The S H A K S P E R Web Site <http://www.shaksper.net>

DISCLAIMER: Although SHAKSPER is a moderated discussion list, the
opinions expressed on it are the sole property of the poster, and the
editor assumes no responsibility for them.

Dr. Dodypoll

The Shakespeare Conference: SHK 13.1571  Tuesday, 2 July 2002

From:           Richard Kennedy <This email address is being protected from spambots. You need JavaScript enabled to view it.>
Date:           Monday, 01 Jul 2002 08:32:26 -0700
Subject:        Dr. Dodypoll

If I were to discover a new poem or play by Shakespeare, I'd discover
these few lines and say that Shakespeare wrote them.

"T'was I that led you through the painted meads,
Where the light fairies danced upon the flowers,
Hanging on every leaf an orient pearl,
Which, struck together with the silken wind
Of their loose mantles, made a silver chime.
T'was I that, winding my shrill bugle horn,
Made a gilt palace break out of the hill,
Filled suddenly with troops of knights and dames,
Who danced and revelled; whilst we sweetly slept
Upon a bed of roses, wrapt all in gold."

But that's not Shakespeare. The author of the above is entirely unknown.
But we know that in the Merchant of Venice Shakespeare wrote this:

"Here we will sit, and let the sounds of music creep in our ears.
Soft stillness and the night become the touches of sweet harmony.
Sit, Jessica. Look how the floor of heaven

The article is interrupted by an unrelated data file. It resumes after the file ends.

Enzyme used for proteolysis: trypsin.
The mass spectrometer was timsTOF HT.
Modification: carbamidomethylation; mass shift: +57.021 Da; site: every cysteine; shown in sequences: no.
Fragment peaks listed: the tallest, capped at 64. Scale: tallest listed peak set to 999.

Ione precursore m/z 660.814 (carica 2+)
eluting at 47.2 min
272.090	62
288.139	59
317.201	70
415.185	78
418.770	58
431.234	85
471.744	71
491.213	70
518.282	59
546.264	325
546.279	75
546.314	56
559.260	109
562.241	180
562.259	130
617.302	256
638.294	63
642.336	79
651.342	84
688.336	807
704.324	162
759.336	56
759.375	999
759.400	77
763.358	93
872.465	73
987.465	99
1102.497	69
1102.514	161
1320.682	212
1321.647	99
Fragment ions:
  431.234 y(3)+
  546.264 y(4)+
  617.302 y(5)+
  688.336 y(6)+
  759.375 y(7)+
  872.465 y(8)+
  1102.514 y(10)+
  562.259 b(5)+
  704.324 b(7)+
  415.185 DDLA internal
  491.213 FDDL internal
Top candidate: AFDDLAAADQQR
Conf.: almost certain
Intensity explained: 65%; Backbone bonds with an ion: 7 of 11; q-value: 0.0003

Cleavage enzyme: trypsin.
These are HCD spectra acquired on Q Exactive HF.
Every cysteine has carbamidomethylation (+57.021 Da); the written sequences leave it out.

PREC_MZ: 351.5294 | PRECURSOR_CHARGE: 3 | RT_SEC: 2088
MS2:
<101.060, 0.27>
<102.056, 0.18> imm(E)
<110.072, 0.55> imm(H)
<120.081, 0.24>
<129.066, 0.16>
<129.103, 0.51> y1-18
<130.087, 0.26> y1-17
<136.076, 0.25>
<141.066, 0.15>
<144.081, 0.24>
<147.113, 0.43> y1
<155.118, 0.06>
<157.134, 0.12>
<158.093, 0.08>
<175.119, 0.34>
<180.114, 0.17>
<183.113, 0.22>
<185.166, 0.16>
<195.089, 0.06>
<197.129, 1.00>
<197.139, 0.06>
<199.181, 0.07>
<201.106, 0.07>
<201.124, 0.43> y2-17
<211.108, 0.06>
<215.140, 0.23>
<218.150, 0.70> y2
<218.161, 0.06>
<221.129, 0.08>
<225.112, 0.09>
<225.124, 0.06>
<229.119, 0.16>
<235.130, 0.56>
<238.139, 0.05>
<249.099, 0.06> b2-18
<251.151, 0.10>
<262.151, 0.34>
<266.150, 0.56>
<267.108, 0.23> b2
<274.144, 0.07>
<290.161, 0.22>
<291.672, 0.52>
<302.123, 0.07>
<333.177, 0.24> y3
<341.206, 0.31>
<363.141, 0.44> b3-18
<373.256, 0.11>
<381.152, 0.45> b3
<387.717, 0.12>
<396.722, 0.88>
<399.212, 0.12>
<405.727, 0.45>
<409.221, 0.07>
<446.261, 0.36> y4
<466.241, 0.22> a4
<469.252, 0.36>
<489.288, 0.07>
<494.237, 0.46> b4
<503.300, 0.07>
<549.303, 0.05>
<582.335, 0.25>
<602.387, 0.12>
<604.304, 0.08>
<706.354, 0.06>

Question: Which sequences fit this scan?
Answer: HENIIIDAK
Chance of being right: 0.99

Is thick inlaid with patens of bright gold.
There's not the smallest orb which thou behold'st
But in his motion like an angel sings,
Still quiring to the young-eyed cherubins:
Such harmony is in immortal souls;
But whilst this muddy vesture of decay
Doth grossly close it in, we cannot hear it."

The above anonymous lines first given are from "The Wisdom of Doctor
Dodypoll", entered Oct 7, 1600, 


Folk Anecdote

The Shakespeare Conference: SHK 13.1569  Tuesday, 2 July 2002

From:           Sophie Masson <This email address is being protected from spambots. You need JavaScript enabled to view it.>
Date:           Tuesday, 2 Jul 2002 20:55:26 +1000
Subject:        Folk Anecdote

As I mentioned in an earlier post, my husband is from rural north-west
Worcestershire, near the little town of Tenbury Wells--actually, his
family's smallholding was in the village of Eastham. In Eastham, there
is a folk anecdote associating Shakespeare with an estate which used to
be there, called Eastham Park. This estate was part of the lands of Sir
Thomas Lucy in the 16th century, and the story goes--of course!--that
this is the 'real' place where WS was supposedly caught poaching. I know
this anecdote is mostly associated with Charlecote, but has anyone else
ever heard it?

Sophie Masson
Author site: http://www.northnet.com.au/~smasson

_______________________________________________________________
S H A K S P E R: The Global Shakespeare Discussion List
Hardy M. Cook, This email address is being protected from spambots. You need JavaScript enabled to view it.
The S H A K S P E R Web Site <http://www.shaksper.net>

DISCLAIMER: Although SHAKSPER is a moderated discussion list, the
opinions expressed on it are the sole property of the poster, and the
editor assumes no responsibility for them.